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Fleas in Ferrets
Veterinarian, Author, Internationally recognized expert on ferrets
Judith A. Bell, DVM, PhD
Parasites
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Ctenocephalides felis, the cat flea, is the most common flea that affects ferrets and other house pets. However, ferrets that are allowed to go outside may go down holes that have been occupied by wild animals, such as groundhogs, rabbits, and squirrels, and can acquire different species of fleas. Fortunately, all fleas are susceptible to the same treatments.

Flea droppings which have dissolved into a red color on a wet, white paperFleas bite and suck blood from the wounds they make, causing anemia. They cause itchy skin and sometimes allergies that make the hair fall out. Ferrets are such small animals that they can be seriously debilitated by a heavy flea burden. It is easy to prove to yourself that fleas ingest blood. Simply comb out of the animal's coat some of the black fecal droppings left by the fleas, and sprinkle them on a damp paper towel. Immediately the paper will turn red with the pet's partly digested blood. Some species of fleas transmit bubonic plague in the south western United States.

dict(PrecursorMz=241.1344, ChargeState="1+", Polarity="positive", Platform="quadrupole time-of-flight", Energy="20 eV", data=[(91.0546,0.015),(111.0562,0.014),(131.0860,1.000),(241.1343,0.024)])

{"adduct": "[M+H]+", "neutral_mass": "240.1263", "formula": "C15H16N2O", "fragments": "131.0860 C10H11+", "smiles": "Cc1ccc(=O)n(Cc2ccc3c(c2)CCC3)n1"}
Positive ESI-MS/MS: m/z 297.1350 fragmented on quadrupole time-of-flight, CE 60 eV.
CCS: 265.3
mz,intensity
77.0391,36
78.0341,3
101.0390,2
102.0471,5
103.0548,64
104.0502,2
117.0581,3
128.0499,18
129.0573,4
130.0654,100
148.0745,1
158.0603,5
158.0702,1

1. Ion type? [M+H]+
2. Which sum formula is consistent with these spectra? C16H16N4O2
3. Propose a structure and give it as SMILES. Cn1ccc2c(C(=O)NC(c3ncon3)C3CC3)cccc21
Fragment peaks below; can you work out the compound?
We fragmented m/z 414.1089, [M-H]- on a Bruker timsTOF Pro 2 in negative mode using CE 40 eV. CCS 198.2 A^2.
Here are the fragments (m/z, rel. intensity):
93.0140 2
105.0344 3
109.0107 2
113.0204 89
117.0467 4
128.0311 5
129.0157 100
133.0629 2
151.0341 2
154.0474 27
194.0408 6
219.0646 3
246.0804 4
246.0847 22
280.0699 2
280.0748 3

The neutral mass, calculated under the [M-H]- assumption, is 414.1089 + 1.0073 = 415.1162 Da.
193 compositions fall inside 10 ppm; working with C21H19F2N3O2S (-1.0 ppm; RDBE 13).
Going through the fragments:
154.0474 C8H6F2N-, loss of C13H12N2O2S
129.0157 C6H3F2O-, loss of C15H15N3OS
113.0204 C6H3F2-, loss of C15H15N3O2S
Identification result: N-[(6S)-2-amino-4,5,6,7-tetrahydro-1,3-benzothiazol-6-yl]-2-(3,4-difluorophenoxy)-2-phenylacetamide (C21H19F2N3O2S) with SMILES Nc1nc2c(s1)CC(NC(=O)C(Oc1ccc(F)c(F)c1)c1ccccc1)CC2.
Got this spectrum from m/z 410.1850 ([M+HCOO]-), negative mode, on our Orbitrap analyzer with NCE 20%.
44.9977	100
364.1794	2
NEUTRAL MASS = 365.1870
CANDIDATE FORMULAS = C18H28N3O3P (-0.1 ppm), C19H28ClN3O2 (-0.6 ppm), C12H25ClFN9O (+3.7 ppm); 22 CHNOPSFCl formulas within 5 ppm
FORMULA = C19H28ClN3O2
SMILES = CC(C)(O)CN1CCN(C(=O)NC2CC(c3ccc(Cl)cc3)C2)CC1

When your pets have been infested for a while, most of the fleas will be in your house, not on the animals. Any flea control program has to kill not only fleas on all pets that spend any time in the house, but also everywhere the animals can go. The most intense effort should be concentrated on the areas where the ferrets, cats, or dogs sleep. Eggs will hatch into larvae in these areas.